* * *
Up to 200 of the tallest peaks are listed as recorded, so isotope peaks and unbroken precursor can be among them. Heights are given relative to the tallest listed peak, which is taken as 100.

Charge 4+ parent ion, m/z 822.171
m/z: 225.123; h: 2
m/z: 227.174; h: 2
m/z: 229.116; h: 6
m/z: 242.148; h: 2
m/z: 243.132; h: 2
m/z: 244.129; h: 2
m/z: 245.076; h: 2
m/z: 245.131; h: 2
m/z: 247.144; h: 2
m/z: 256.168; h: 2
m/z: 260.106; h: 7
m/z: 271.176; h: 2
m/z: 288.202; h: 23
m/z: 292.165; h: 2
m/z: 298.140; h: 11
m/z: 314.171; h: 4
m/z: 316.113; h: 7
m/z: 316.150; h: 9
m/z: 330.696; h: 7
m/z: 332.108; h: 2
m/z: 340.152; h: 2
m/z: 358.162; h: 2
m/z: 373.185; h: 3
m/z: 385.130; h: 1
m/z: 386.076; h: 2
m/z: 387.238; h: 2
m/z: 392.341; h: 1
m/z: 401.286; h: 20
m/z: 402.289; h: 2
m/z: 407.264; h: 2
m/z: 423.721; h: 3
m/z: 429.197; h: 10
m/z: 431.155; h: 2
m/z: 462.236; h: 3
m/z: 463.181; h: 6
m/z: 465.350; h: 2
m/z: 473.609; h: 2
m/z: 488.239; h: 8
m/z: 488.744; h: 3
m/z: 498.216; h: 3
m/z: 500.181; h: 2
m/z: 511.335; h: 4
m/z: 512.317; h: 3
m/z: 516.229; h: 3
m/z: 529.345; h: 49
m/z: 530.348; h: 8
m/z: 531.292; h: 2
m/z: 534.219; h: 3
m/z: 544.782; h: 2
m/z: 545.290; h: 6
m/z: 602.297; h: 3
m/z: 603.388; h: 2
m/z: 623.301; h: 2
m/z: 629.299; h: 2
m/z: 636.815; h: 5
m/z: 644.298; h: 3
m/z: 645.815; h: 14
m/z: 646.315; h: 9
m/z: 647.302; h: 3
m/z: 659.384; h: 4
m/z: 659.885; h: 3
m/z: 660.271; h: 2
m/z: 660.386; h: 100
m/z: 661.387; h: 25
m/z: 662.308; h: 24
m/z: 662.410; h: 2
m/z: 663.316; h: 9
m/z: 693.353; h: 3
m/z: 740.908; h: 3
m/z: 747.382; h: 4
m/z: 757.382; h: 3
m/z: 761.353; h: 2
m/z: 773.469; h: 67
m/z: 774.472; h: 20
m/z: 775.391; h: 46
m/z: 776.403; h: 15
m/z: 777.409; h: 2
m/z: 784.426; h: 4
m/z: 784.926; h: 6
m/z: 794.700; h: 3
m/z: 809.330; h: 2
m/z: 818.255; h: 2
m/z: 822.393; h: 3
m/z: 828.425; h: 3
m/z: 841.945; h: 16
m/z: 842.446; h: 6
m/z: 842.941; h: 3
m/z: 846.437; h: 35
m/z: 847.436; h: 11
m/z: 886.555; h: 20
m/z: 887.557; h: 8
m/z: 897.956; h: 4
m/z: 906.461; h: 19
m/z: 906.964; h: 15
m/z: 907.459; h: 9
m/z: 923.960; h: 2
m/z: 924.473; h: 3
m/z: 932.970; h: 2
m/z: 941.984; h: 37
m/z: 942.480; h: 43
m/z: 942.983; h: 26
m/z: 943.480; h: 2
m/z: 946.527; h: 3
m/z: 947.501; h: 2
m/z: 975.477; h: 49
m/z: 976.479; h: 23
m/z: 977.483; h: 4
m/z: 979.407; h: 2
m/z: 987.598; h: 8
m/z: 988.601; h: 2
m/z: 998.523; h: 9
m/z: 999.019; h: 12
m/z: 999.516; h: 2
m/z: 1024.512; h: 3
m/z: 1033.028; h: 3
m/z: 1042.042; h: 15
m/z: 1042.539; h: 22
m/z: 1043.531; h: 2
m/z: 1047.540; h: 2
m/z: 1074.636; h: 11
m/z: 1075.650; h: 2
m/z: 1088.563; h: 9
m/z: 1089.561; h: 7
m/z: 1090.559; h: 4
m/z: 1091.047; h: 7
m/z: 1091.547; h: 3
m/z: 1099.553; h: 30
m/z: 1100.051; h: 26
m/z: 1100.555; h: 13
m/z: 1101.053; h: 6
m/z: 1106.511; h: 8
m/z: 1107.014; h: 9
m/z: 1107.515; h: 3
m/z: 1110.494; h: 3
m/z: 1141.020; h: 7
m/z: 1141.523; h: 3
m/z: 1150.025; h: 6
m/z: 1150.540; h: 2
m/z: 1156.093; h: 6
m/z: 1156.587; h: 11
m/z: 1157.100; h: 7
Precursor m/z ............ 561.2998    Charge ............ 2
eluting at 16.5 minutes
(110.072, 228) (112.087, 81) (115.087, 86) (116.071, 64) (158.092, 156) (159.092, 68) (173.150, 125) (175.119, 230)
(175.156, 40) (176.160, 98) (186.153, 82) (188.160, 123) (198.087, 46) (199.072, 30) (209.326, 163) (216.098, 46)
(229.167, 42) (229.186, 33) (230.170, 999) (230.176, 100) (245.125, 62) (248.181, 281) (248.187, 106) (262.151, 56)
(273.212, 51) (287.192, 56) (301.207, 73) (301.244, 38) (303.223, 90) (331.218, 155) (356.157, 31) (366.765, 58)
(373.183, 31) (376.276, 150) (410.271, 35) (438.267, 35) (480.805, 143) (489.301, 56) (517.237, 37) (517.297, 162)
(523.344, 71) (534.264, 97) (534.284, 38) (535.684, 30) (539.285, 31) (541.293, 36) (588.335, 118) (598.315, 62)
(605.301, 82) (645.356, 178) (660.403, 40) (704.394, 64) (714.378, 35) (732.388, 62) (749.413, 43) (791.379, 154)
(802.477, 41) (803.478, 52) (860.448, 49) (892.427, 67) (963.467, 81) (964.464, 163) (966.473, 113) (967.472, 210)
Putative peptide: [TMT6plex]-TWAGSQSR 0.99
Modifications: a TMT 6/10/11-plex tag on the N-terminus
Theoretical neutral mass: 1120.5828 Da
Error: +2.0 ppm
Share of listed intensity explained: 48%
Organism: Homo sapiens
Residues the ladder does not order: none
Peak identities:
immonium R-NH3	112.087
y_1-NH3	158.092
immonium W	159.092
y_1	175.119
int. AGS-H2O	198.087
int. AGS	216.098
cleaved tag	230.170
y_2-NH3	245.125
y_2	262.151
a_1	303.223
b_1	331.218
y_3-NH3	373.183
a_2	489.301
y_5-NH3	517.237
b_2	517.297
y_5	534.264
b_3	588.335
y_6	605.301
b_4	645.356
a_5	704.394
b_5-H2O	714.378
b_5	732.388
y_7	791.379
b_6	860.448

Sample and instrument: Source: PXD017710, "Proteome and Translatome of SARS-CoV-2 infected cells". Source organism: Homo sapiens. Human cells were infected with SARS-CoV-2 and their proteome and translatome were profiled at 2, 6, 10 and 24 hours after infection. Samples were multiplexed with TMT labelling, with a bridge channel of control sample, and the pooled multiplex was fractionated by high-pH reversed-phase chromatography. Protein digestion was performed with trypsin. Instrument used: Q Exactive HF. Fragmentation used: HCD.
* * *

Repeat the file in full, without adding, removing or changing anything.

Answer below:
Up to 200 of the tallest peaks are listed as recorded, so isotope peaks and unbroken precursor can be among them. Heights are given relative to the tallest listed peak, which is taken as 100.

Charge 4+ parent ion, m/z 822.171
m/z: 225.123; h: 2
m/z: 227.174; h: 2
m/z: 229.116; h: 6
m/z: 242.148; h: 2
m/z: 243.132; h: 2
m/z: 244.129; h: 2
m/z: 245.076; h: 2
m/z: 245.131; h: 2
m/z: 247.144; h: 2
m/z: 256.168; h: 2
m/z: 260.106; h: 7
m/z: 271.176; h: 2
m/z: 288.202; h: 23
m/z: 292.165; h: 2
m/z: 298.140; h: 11
m/z: 314.171; h: 4
m/z: 316.113; h: 7
m/z: 316.150; h: 9
m/z: 330.696; h: 7
m/z: 332.108; h: 2
m/z: 340.152; h: 2
m/z: 358.162; h: 2
m/z: 373.185; h: 3
m/z: 385.130; h: 1
m/z: 386.076; h: 2
m/z: 387.238; h: 2
m/z: 392.341; h: 1
m/z: 401.286; h: 20
m/z: 402.289; h: 2
m/z: 407.264; h: 2
m/z: 423.721; h: 3
m/z: 429.197; h: 10
m/z: 431.155; h: 2
m/z: 462.236; h: 3
m/z: 463.181; h: 6
m/z: 465.350; h: 2
m/z: 473.609; h: 2
m/z: 488.239; h: 8
m/z: 488.744; h: 3
m/z: 498.216; h: 3
m/z: 500.181; h: 2
m/z: 511.335; h: 4
m/z: 512.317; h: 3
m/z: 516.229; h: 3
m/z: 529.345; h: 49
m/z: 530.348; h: 8
m/z: 531.292; h: 2
m/z: 534.219; h: 3
m/z: 544.782; h: 2
m/z: 545.290; h: 6
m/z: 602.297; h: 3
m/z: 603.388; h: 2
m/z: 623.301; h: 2
m/z: 629.299; h: 2
m/z: 636.815; h: 5
m/z: 644.298; h: 3
m/z: 645.815; h: 14
m/z: 646.315; h: 9
m/z: 647.302; h: 3
m/z: 659.384; h: 4
m/z: 659.885; h: 3
m/z: 660.271; h: 2
m/z: 660.386; h: 100
m/z: 661.387; h: 25
m/z: 662.308; h: 24
m/z: 662.410; h: 2
m/z: 663.316; h: 9
m/z: 693.353; h: 3
m/z: 740.908; h: 3
m/z: 747.382; h: 4
m/z: 757.382; h: 3
m/z: 761.353; h: 2
m/z: 773.469; h: 67
m/z: 774.472; h: 20
m/z: 775.391; h: 46
m/z: 776.403; h: 15
m/z: 777.409; h: 2
m/z: 784.426; h: 4
m/z: 784.926; h: 6
m/z: 794.700; h: 3
m/z: 809.330; h: 2
m/z: 818.255; h: 2
m/z: 822.393; h: 3
m/z: 828.425; h: 3
m/z: 841.945; h: 16
m/z: 842.446; h: 6
m/z: 842.941; h: 3
m/z: 846.437; h: 35
m/z: 847.436; h: 11
m/z: 886.555; h: 20
m/z: 887.557; h: 8
m/z: 897.956; h: 4
m/z: 906.461; h: 19
m/z: 906.964; h: 15
m/z: 907.459; h: 9
m/z: 923.960; h: 2
m/z: 924.473; h: 3
m/z: 932.970; h: 2
m/z: 941.984; h: 37
m/z: 942.480; h: 43
m/z: 942.983; h: 26
m/z: 943.480; h: 2
m/z: 946.527; h: 3
m/z: 947.501; h: 2
m/z: 975.477; h: 49
m/z: 976.479; h: 23
m/z: 977.483; h: 4
m/z: 979.407; h: 2
m/z: 987.598; h: 8
m/z: 988.601; h: 2
m/z: 998.523; h: 9
m/z: 999.019; h: 12
m/z: 999.516; h: 2
m/z: 1024.512; h: 3
m/z: 1033.028; h: 3
m/z: 1042.042; h: 15
m/z: 1042.539; h: 22
m/z: 1043.531; h: 2
m/z: 1047.540; h: 2
m/z: 1074.636; h: 11
m/z: 1075.650; h: 2
m/z: 1088.563; h: 9
m/z: 1089.561; h: 7
m/z: 1090.559; h: 4
m/z: 1091.047; h: 7
m/z: 1091.547; h: 3
m/z: 1099.553; h: 30
m/z: 1100.051; h: 26
m/z: 1100.555; h: 13
m/z: 1101.053; h: 6
m/z: 1106.511; h: 8
m/z: 1107.014; h: 9
m/z: 1107.515; h: 3
m/z: 1110.494; h: 3
m/z: 1141.020; h: 7
m/z: 1141.523; h: 3
m/z: 1150.025; h: 6
m/z: 1150.540; h: 2
m/z: 1156.093; h: 6
m/z: 1156.587; h: 11
m/z: 1157.100; h: 7
Precursor m/z ............ 561.2998    Charge ............ 2
eluting at 16.5 minutes
(110.072, 228) (112.087, 81) (115.087, 86) (116.071, 64) (158.092, 156) (159.092, 68) (173.150, 125) (175.119, 230)
(175.156, 40) (176.160, 98) (186.153, 82) (188.160, 123) (198.087, 46) (199.072, 30) (209.326, 163) (216.098, 46)
(229.167, 42) (229.186, 33) (230.170, 999) (230.176, 100) (245.125, 62) (248.181, 281) (248.187, 106) (262.151, 56)
(273.212, 51) (287.192, 56) (301.207, 73) (301.244, 38) (303.223, 90) (331.218, 155) (356.157, 31) (366.765, 58)
(373.183, 31) (376.276, 150) (410.271, 35) (438.267, 35) (480.805, 143) (489.301, 56) (517.237, 37) (517.297, 162)
(523.344, 71) (534.264, 97) (534.284, 38) (535.684, 30) (539.285, 31) (541.293, 36) (588.335, 118) (598.315, 62)
(605.301, 82) (645.356, 178) (660.403, 40) (704.394, 64) (714.378, 35) (732.388, 62) (749.413, 43) (791.379, 154)
(802.477, 41) (803.478, 52) (860.448, 49) (892.427, 67) (963.467, 81) (964.464, 163) (966.473, 113) (967.472, 210)
Putative peptide: [TMT6plex]-TWAGSQSR 0.99
Modifications: a TMT 6/10/11-plex tag on the N-terminus
Theoretical neutral mass: 1120.5828 Da
Error: +2.0 ppm
Share of listed intensity explained: 48%
Organism: Homo sapiens
Residues the ladder does not order: none
Peak identities:
immonium R-NH3	112.087
y_1-NH3	158.092
immonium W	159.092
y_1	175.119
int. AGS-H2O	198.087
int. AGS	216.098
cleaved tag	230.170
y_2-NH3	245.125
y_2	262.151
a_1	303.223
b_1	331.218
y_3-NH3	373.183
a_2	489.301
y_5-NH3	517.237
b_2	517.297
y_5	534.264
b_3	588.335
y_6	605.301
b_4	645.356
a_5	704.394
b_5-H2O	714.378
b_5	732.388
y_7	791.379
b_6	860.448

Sample and instrument: Source: PXD017710, "Proteome and Translatome of SARS-CoV-2 infected cells". Source organism: Homo sapiens. Human cells were infected with SARS-CoV-2 and their proteome and translatome were profiled at 2, 6, 10 and 24 hours after infection. Samples were multiplexed with TMT labelling, with a bridge channel of control sample, and the pooled multiplex was fractionated by high-pH reversed-phase chromatography. Protein digestion was performed with trypsin. Instrument used: Q Exactive HF. Fragmentation used: HCD.